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January 20, 2014

Let's Do Something - Part One

bored couple
Do your weekends ever sound like this?

"What do you wanna do?"

"I dunno. What do you wanna do?"

"I dunno. What do you wanna do?"

"Zzzzzzz....."


We know that variety makes life more enjoyable. Sharing different experiences brings fun to a relationship and strengthens the bond between two people. At the same time, lethargy is a powerful force that keeps us stuck right where we are. We'd like to try something new, but coming up with ideas seems like so much trouble. We end up sinking deeper into the same old easy chair, falling asleep to the same old TV, vaguely wishing things were different but not quite able to figure out what that would look like.

Interacting in new and varied situations helps you get to know each other better. You may discover qualities in yourself you didn't know you had. You will learn things about your partner's interests and talents that you never had a chance to see before. You'll rekindle the sense of fun that brought you together in the first place.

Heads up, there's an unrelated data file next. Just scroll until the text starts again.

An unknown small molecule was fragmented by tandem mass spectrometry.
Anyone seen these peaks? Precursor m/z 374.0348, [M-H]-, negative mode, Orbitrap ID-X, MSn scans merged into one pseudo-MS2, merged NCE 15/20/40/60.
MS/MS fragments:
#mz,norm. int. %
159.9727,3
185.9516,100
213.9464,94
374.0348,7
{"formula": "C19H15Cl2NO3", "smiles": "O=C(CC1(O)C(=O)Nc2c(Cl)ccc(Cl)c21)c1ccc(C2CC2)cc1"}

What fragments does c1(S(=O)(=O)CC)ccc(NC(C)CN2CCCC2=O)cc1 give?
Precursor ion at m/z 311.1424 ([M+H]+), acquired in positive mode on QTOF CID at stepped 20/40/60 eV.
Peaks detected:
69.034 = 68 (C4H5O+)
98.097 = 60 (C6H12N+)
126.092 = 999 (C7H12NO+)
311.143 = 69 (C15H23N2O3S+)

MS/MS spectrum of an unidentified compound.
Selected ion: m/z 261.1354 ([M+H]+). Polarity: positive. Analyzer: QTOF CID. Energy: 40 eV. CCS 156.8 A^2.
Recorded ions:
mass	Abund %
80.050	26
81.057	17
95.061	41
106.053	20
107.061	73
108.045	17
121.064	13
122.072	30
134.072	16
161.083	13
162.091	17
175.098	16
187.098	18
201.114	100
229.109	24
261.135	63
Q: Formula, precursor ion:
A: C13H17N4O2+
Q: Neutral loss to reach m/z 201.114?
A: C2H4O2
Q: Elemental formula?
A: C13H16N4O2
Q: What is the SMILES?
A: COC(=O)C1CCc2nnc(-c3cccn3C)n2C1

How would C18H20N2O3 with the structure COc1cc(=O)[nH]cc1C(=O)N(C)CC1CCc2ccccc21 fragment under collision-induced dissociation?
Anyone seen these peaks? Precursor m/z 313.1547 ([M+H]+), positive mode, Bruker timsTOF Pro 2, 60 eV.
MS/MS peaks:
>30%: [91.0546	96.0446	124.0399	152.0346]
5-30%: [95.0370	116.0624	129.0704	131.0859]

Making your life more interesting doesn't really take a lot of effort. Just one activity a week can make a tremendous difference in the way you feel about yourself and your relationship.

Getting Physical - You can get physical without being athletic or even particularly fit. Moving the body feels good and contributes to mental health and positive emotions.
  • Walking - It's easy and can be done just about anywhere, any time. Rather than walk the same route in the same neighborhood every time, drive or take the bus somewhere else and start your walk in a new location. Bad weather or bad sidewalks? Many indoor shopping malls welcome walkers before the stores open.